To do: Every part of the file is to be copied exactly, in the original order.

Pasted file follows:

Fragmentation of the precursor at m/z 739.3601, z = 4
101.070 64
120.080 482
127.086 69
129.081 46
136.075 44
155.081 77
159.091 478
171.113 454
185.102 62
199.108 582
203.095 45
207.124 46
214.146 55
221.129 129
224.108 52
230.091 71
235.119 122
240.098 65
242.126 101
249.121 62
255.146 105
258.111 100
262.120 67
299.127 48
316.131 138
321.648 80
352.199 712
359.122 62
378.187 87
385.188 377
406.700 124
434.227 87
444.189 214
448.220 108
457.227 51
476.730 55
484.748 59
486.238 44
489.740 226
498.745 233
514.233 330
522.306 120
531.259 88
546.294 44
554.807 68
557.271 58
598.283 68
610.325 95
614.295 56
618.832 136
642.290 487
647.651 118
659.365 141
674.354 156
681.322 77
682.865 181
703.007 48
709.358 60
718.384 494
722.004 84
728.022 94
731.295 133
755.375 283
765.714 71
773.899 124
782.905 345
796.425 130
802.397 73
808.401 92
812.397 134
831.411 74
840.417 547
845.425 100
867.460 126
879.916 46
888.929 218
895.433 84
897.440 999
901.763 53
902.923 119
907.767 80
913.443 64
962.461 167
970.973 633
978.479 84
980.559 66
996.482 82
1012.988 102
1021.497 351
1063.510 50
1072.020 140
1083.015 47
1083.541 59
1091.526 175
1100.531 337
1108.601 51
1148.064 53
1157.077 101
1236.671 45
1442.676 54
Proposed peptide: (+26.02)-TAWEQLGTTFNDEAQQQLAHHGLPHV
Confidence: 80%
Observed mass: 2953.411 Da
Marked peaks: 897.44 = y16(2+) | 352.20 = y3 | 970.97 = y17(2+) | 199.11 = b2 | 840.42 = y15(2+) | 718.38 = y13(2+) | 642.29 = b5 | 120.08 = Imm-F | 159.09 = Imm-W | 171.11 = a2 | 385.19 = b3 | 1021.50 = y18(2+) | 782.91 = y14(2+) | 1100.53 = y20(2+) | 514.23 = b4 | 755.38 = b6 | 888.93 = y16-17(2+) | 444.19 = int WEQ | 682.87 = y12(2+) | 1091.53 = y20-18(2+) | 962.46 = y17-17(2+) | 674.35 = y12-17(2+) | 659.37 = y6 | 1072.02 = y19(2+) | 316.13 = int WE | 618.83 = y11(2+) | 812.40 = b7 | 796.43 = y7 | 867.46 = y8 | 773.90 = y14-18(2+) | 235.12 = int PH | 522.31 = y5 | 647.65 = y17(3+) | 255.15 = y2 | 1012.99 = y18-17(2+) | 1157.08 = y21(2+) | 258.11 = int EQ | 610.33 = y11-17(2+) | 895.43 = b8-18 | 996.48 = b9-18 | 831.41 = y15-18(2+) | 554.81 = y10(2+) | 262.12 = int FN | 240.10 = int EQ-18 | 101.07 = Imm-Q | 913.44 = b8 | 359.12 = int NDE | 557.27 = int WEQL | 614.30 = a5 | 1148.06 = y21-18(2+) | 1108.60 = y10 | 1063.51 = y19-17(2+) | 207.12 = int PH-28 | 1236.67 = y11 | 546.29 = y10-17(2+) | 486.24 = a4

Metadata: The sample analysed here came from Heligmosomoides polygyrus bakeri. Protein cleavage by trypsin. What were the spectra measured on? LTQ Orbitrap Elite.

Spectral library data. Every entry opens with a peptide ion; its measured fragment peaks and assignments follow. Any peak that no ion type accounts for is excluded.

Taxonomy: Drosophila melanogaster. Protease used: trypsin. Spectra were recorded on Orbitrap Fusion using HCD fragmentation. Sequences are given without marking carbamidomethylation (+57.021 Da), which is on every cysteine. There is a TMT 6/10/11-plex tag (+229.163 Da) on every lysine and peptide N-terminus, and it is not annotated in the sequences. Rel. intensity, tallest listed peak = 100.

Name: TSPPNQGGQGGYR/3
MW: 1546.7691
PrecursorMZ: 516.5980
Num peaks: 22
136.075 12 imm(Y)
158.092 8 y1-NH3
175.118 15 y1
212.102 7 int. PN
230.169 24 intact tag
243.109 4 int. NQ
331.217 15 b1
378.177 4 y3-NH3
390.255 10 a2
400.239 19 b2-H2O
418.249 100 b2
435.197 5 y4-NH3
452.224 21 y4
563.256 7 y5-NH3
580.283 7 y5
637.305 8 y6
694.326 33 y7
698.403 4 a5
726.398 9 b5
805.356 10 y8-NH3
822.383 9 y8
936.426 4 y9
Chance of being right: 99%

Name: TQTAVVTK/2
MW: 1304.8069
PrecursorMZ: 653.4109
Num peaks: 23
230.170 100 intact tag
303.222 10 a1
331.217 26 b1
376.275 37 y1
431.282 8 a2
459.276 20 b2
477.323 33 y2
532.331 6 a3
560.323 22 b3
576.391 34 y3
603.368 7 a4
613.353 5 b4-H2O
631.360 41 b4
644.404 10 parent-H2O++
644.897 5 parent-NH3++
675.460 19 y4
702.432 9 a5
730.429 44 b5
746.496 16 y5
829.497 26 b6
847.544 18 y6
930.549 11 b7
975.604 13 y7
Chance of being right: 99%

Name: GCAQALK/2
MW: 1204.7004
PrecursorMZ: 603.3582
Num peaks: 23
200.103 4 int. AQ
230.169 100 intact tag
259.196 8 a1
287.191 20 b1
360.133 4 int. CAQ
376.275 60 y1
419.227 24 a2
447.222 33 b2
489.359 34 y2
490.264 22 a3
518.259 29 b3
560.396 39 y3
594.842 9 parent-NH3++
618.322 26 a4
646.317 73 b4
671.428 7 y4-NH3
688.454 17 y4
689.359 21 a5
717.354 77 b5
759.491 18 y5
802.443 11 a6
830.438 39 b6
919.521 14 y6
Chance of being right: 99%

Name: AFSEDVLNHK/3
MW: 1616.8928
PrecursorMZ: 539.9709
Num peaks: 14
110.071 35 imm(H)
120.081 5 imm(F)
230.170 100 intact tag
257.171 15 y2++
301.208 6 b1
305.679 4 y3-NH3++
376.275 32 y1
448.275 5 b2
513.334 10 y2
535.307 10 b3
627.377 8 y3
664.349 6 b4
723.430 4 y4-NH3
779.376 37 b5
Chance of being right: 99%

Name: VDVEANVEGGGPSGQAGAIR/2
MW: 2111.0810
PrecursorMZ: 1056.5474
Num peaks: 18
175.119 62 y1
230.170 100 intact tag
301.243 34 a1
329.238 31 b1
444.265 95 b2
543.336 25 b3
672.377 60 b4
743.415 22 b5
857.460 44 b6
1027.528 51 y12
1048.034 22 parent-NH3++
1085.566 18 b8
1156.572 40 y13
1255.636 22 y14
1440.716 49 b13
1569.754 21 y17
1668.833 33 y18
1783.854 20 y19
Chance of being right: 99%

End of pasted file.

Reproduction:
Fragmentation of the precursor at m/z 739.3601, z = 4
101.070 64
120.080 482
127.086 69
129.081 46
136.075 44
155.081 77
159.091 478
171.113 454
185.102 62
199.108 582
203.095 45
207.124 46
214.146 55
221.129 129
224.108 52
230.091 71
235.119 122
240.098 65
242.126 101
249.121 62
255.146 105
258.111 100
262.120 67
299.127 48
316.131 138
321.648 80
352.199 712
359.122 62
378.187 87
385.188 377
406.700 124
434.227 87
444.189 214
448.220 108
457.227 51
476.730 55
484.748 59
486.238 44
489.740 226
498.745 233
514.233 330
522.306 120
531.259 88
546.294 44
554.807 68
557.271 58
598.283 68
610.325 95
614.295 56
618.832 136
642.290 487
647.651 118
659.365 141
674.354 156
681.322 77
682.865 181
703.007 48
709.358 60
718.384 494
722.004 84
728.022 94
731.295 133
755.375 283
765.714 71
773.899 124
782.905 345
796.425 130
802.397 73
808.401 92
812.397 134
831.411 74
840.417 547
845.425 100
867.460 126
879.916 46
888.929 218
895.433 84
897.440 999
901.763 53
902.923 119
907.767 80
913.443 64
962.461 167
970.973 633
978.479 84
980.559 66
996.482 82
1012.988 102
1021.497 351
1063.510 50
1072.020 140
1083.015 47
1083.541 59
1091.526 175
1100.531 337
1108.601 51
1148.064 53
1157.077 101
1236.671 45
1442.676 54
Proposed peptide: (+26.02)-TAWEQLGTTFNDEAQQQLAHHGLPHV
Confidence: 80%
Observed mass: 2953.411 Da
Marked peaks: 897.44 = y16(2+) | 352.20 = y3 | 970.97 = y17(2+) | 199.11 = b2 | 840.42 = y15(2+) | 718.38 = y13(2+) | 642.29 = b5 | 120.08 = Imm-F | 159.09 = Imm-W | 171.11 = a2 | 385.19 = b3 | 1021.50 = y18(2+) | 782.91 = y14(2+) | 1100.53 = y20(2+) | 514.23 = b4 | 755.38 = b6 | 888.93 = y16-17(2+) | 444.19 = int WEQ | 682.87 = y12(2+) | 1091.53 = y20-18(2+) | 962.46 = y17-17(2+) | 674.35 = y12-17(2+) | 659.37 = y6 | 1072.02 = y19(2+) | 316.13 = int WE | 618.83 = y11(2+) | 812.40 = b7 | 796.43 = y7 | 867.46 = y8 | 773.90 = y14-18(2+) | 235.12 = int PH | 522.31 = y5 | 647.65 = y17(3+) | 255.15 = y2 | 1012.99 = y18-17(2+) | 1157.08 = y21(2+) | 258.11 = int EQ | 610.33 = y11-17(2+) | 895.43 = b8-18 | 996.48 = b9-18 | 831.41 = y15-18(2+) | 554.81 = y10(2+) | 262.12 = int FN | 240.10 = int EQ-18 | 101.07 = Imm-Q | 913.44 = b8 | 359.12 = int NDE | 557.27 = int WEQL | 614.30 = a5 | 1148.06 = y21-18(2+) | 1108.60 = y10 | 1063.51 = y19-17(2+) | 207.12 = int PH-28 | 1236.67 = y11 | 546.29 = y10-17(2+) | 486.24 = a4

Metadata: The sample analysed here came from Heligmosomoides polygyrus bakeri. Protein cleavage by trypsin. What were the spectra measured on? LTQ Orbitrap Elite.

Spectral library data. Every entry opens with a peptide ion; its measured fragment peaks and assignments follow. Any peak that no ion type accounts for is excluded.

Taxonomy: Drosophila melanogaster. Protease used: trypsin. Spectra were recorded on Orbitrap Fusion using HCD fragmentation. Sequences are given without marking carbamidomethylation (+57.021 Da), which is on every cysteine. There is a TMT 6/10/11-plex tag (+229.163 Da) on every lysine and peptide N-terminus, and it is not annotated in the sequences. Rel. intensity, tallest listed peak = 100.

Name: TSPPNQGGQGGYR/3
MW: 1546.7691
PrecursorMZ: 516.5980
Num peaks: 22
136.075 12 imm(Y)
158.092 8 y1-NH3
175.118 15 y1
212.102 7 int. PN
230.169 24 intact tag
243.109 4 int. NQ
331.217 15 b1
378.177 4 y3-NH3
390.255 10 a2
400.239 19 b2-H2O
418.249 100 b2
435.197 5 y4-NH3
452.224 21 y4
563.256 7 y5-NH3
580.283 7 y5
637.305 8 y6
694.326 33 y7
698.403 4 a5
726.398 9 b5
805.356 10 y8-NH3
822.383 9 y8
936.426 4 y9
Chance of being right: 99%

Name: TQTAVVTK/2
MW: 1304.8069
PrecursorMZ: 653.4109
Num peaks: 23
230.170 100 intact tag
303.222 10 a1
331.217 26 b1
376.275 37 y1
431.282 8 a2
459.276 20 b2
477.323 33 y2
532.331 6 a3
560.323 22 b3
576.391 34 y3
603.368 7 a4
613.353 5 b4-H2O
631.360 41 b4
644.404 10 parent-H2O++
644.897 5 parent-NH3++
675.460 19 y4
702.432 9 a5
730.429 44 b5
746.496 16 y5
829.497 26 b6
847.544 18 y6
930.549 11 b7
975.604 13 y7
Chance of being right: 99%

Name: GCAQALK/2
MW: 1204.7004
PrecursorMZ: 603.3582
Num peaks: 23
200.103 4 int. AQ
230.169 100 intact tag
259.196 8 a1
287.191 20 b1
360.133 4 int. CAQ
376.275 60 y1
419.227 24 a2
447.222 33 b2
489.359 34 y2
490.264 22 a3
518.259 29 b3
560.396 39 y3
594.842 9 parent-NH3++
618.322 26 a4
646.317 73 b4
671.428 7 y4-NH3
688.454 17 y4
689.359 21 a5
717.354 77 b5
759.491 18 y5
802.443 11 a6
830.438 39 b6
919.521 14 y6
Chance of being right: 99%

Name: AFSEDVLNHK/3
MW: 1616.8928
PrecursorMZ: 539.9709
Num peaks: 14
110.071 35 imm(H)
120.081 5 imm(F)
230.170 100 intact tag
257.171 15 y2++
301.208 6 b1
305.679 4 y3-NH3++
376.275 32 y1
448.275 5 b2
513.334 10 y2
535.307 10 b3
627.377 8 y3
664.349 6 b4
723.430 4 y4-NH3
779.376 37 b5
Chance of being right: 99%

Name: VDVEANVEGGGPSGQAGAIR/2
MW: 2111.0810
PrecursorMZ: 1056.5474
Num peaks: 18
175.119 62 y1
230.170 100 intact tag
301.243 34 a1
329.238 31 b1
444.265 95 b2
543.336 25 b3
672.377 60 b4
743.415 22 b5
857.460 44 b6
1027.528 51 y12
1048.034 22 parent-NH3++
1085.566 18 b8
1156.572 40 y13
1255.636 22 y14
1440.716 49 b13
1569.754 21 y17
1668.833 33 y18
1783.854 20 y19
Chance of being right: 99%